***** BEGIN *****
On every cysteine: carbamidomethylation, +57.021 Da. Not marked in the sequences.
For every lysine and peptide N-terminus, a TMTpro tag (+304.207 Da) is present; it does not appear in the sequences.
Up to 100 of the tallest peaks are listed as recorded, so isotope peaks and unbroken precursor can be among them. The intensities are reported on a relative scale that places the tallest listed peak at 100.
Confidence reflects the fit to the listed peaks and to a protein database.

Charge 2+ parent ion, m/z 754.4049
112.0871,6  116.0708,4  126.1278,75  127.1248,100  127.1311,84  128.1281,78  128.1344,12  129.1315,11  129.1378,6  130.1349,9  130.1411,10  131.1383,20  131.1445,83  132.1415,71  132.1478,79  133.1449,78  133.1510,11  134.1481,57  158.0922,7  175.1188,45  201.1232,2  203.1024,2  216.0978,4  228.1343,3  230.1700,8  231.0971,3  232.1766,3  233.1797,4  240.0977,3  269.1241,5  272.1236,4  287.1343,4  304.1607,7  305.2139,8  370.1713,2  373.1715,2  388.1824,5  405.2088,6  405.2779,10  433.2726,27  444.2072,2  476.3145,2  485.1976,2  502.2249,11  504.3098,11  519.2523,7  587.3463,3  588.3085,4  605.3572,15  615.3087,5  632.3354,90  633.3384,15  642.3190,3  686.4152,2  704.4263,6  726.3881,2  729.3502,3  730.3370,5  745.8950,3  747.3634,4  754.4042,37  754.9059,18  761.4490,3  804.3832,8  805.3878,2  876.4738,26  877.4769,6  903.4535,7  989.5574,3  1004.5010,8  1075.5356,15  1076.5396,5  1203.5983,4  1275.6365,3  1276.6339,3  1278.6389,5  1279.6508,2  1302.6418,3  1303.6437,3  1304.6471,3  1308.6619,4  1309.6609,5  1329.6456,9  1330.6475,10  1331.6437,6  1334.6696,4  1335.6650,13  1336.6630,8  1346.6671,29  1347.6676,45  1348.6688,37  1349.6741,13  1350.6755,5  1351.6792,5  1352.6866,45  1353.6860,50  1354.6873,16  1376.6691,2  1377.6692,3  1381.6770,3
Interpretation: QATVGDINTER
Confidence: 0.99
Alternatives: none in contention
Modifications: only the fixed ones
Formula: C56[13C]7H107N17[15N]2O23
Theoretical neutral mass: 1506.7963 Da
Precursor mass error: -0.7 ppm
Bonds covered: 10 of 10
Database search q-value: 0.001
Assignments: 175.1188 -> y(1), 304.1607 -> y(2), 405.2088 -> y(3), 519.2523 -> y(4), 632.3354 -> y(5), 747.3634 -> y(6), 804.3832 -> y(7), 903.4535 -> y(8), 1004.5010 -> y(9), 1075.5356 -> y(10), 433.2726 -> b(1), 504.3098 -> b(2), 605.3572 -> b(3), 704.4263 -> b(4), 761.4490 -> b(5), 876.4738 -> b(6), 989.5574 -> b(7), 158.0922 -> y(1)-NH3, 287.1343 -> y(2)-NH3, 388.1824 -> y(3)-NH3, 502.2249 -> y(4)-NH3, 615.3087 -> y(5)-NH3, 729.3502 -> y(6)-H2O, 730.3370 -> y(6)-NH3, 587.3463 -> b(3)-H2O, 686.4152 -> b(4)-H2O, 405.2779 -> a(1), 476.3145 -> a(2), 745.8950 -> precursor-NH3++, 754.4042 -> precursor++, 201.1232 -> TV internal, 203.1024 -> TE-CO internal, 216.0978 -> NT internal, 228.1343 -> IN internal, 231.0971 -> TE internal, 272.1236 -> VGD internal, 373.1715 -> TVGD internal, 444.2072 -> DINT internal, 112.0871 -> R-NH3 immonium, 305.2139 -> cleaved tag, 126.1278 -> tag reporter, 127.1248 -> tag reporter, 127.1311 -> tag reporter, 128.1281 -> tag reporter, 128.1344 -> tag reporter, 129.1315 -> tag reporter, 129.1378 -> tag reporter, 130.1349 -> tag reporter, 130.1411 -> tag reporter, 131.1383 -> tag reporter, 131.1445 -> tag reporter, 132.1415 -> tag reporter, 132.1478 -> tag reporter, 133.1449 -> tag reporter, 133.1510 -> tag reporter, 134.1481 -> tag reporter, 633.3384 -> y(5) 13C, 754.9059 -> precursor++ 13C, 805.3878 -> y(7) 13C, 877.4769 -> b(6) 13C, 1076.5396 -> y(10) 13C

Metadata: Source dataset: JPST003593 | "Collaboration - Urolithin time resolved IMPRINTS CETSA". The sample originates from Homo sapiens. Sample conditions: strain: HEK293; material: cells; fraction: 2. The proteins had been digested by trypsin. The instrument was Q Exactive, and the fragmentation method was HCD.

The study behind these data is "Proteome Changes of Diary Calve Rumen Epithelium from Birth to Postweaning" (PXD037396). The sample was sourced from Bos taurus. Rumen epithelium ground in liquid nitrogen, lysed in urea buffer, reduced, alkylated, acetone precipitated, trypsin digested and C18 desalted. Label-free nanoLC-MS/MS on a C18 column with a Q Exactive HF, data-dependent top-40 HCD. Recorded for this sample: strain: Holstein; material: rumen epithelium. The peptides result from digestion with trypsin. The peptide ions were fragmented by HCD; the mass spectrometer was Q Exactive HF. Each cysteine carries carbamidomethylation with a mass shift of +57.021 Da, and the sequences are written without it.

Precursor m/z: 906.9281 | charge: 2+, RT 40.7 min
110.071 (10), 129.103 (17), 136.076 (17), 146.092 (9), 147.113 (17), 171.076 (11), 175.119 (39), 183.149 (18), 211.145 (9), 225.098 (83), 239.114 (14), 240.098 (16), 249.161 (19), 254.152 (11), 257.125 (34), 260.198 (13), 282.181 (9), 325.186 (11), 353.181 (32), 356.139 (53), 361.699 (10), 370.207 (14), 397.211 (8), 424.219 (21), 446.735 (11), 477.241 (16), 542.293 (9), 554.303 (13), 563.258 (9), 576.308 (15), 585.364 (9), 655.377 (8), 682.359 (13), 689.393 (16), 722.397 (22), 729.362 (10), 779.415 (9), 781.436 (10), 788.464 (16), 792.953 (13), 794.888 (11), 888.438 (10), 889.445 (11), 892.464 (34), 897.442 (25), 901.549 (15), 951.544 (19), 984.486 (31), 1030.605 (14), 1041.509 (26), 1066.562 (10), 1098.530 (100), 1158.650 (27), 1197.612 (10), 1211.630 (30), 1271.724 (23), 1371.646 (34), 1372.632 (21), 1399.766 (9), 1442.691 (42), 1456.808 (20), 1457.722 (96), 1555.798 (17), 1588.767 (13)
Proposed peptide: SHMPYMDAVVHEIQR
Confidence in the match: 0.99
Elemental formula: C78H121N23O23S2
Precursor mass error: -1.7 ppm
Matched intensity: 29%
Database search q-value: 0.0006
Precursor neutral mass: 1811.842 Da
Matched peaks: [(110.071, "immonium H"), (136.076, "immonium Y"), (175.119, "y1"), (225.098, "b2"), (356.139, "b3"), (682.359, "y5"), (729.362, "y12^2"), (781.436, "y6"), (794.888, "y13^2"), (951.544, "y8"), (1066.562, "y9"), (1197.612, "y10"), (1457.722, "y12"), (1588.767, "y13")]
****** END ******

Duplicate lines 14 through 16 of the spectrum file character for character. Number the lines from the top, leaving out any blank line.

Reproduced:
Bonds covered: 10 of 10
Database search q-value: 0.001
Assignments: 175.1188 -> y(1), 304.1607 -> y(2), 405.2088 -> y(3), 519.2523 -> y(4), 632.3354 -> y(5), 747.3634 -> y(6), 804.3832 -> y(7), 903.4535 -> y(8), 1004.5010 -> y(9), 1075.5356 -> y(10), 433.2726 -> b(1), 504.3098 -> b(2), 605.3572 -> b(3), 704.4263 -> b(4), 761.4490 -> b(5), 876.4738 -> b(6), 989.5574 -> b(7), 158.0922 -> y(1)-NH3, 287.1343 -> y(2)-NH3, 388.1824 -> y(3)-NH3, 502.2249 -> y(4)-NH3, 615.3087 -> y(5)-NH3, 729.3502 -> y(6)-H2O, 730.3370 -> y(6)-NH3, 587.3463 -> b(3)-H2O, 686.4152 -> b(4)-H2O, 405.2779 -> a(1), 476.3145 -> a(2), 745.8950 -> precursor-NH3++, 754.4042 -> precursor++, 201.1232 -> TV internal, 203.1024 -> TE-CO internal, 216.0978 -> NT internal, 228.1343 -> IN internal, 231.0971 -> TE internal, 272.1236 -> VGD internal, 373.1715 -> TVGD internal, 444.2072 -> DINT internal, 112.0871 -> R-NH3 immonium, 305.2139 -> cleaved tag, 126.1278 -> tag reporter, 127.1248 -> tag reporter, 127.1311 -> tag reporter, 128.1281 -> tag reporter, 128.1344 -> tag reporter, 129.1315 -> tag reporter, 129.1378 -> tag reporter, 130.1349 -> tag reporter, 130.1411 -> tag reporter, 131.1383 -> tag reporter, 131.1445 -> tag reporter, 132.1415 -> tag reporter, 132.1478 -> tag reporter, 133.1449 -> tag reporter, 133.1510 -> tag reporter, 134.1481 -> tag reporter, 633.3384 -> y(5) 13C, 754.9059 -> precursor++ 13C, 805.3878 -> y(7) 13C, 877.4769 -> b(6) 13C, 1076.5396 -> y(10) 13C